Off-Premises Coverage for Work-Related Items
You have three options to cover off-premises business property and liability.
- Your standard homeowners insurance policy typically covers your home office or other non-office businesses like videographers, jewelry designers, and plumbers. A writer may use a laptop off-site, a plumber could keep tools at home during non-business hours, and a jewelry designer might take precious stones on a staycation.
Coverage is limited, however. Home insurance typically includes $2,500 of on-premise business equipment coverage and $500 of off-premises coverage. There is no coverage for liability.
- You can buy a home business insurance endorsement -- or rider – as an upgrade to your homeowners policy. Some home business insurance policies offer $500 - $5,000 of off-premises business equipment coverage. There are two options: Permitted Incidental Occupancies endorsement (HO 04 42) or Home Business endorsement (HO 07 01)
- A business owner's policy is the most robust policy for a home business. Off-premise coverage for property can range from $1,000 - $25,000 or more.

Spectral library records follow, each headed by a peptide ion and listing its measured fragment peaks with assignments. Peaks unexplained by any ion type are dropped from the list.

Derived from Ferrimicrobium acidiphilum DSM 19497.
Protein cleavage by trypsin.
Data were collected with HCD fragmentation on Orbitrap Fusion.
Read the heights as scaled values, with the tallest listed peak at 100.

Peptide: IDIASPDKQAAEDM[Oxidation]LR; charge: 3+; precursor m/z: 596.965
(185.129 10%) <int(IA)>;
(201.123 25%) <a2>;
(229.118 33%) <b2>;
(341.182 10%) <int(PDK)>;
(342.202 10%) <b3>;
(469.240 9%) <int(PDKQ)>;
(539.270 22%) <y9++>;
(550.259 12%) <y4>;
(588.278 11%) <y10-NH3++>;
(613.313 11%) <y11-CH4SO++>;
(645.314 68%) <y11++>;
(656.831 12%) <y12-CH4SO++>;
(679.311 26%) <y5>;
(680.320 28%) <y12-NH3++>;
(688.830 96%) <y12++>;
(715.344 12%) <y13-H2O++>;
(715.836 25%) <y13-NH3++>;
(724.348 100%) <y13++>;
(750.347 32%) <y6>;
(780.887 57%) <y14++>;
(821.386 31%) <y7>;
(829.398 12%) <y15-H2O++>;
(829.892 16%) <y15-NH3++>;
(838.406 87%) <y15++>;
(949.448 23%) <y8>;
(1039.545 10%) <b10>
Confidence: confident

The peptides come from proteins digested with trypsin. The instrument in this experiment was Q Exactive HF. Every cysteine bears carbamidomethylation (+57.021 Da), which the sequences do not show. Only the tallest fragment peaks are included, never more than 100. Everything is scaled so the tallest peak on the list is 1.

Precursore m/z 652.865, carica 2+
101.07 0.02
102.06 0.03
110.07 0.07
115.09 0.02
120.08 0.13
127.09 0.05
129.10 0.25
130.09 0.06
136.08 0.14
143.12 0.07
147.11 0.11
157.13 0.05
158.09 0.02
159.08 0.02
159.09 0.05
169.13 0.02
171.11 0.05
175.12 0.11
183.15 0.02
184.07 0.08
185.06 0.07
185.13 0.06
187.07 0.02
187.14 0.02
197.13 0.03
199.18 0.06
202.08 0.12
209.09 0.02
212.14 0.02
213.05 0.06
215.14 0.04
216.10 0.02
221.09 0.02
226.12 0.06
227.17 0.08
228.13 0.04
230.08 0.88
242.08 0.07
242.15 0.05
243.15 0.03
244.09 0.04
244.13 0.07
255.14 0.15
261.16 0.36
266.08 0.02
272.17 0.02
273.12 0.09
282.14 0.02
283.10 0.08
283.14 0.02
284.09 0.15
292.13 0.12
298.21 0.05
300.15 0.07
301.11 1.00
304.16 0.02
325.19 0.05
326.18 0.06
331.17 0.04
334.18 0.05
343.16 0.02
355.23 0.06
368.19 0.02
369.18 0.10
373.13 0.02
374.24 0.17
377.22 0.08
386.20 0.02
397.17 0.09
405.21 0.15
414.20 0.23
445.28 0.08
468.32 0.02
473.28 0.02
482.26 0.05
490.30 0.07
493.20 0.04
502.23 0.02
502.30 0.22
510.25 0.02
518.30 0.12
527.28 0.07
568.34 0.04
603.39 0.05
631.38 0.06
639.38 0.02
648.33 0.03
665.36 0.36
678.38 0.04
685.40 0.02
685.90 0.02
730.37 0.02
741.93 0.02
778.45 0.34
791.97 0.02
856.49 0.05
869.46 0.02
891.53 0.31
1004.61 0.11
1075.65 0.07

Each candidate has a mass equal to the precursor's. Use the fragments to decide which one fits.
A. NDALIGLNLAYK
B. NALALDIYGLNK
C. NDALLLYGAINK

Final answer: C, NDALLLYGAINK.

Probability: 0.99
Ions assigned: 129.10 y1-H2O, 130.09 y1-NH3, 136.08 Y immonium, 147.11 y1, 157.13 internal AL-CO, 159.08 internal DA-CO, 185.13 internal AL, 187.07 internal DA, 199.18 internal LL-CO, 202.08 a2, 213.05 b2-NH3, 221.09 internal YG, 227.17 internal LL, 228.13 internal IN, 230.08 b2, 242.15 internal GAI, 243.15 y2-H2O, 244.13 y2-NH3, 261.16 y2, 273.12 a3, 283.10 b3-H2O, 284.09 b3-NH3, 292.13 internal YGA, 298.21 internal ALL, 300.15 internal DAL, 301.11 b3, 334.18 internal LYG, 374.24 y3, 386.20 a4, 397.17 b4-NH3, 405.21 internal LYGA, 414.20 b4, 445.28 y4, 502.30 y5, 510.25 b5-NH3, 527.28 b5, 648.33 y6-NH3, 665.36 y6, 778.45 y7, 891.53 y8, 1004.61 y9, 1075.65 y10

- Business pursuits coverage is liability insurance for workers who do not own a business but work at home. It is ideal for teachers, home aids, salespeople, and clerical workers.
Filing a Claim
Always keep an updated inventory of your items, with a copy of serial numbers and other essential data in a readily accessible digital file. This way, you always have the information at your disposal should you need it for an off-premises theft claim.
As soon as you notice a theft or any damage to your property, you need to report it to your insurance company, but there are some crucial things to consider before filing a claim. How much is the stolen or damaged item worth, and does that amount exceed your deductible?
If your damaged item is only worth $100, but your deductible is $100 or more, it would be smarter to cover the costs out of pocket, so your rates do not increase.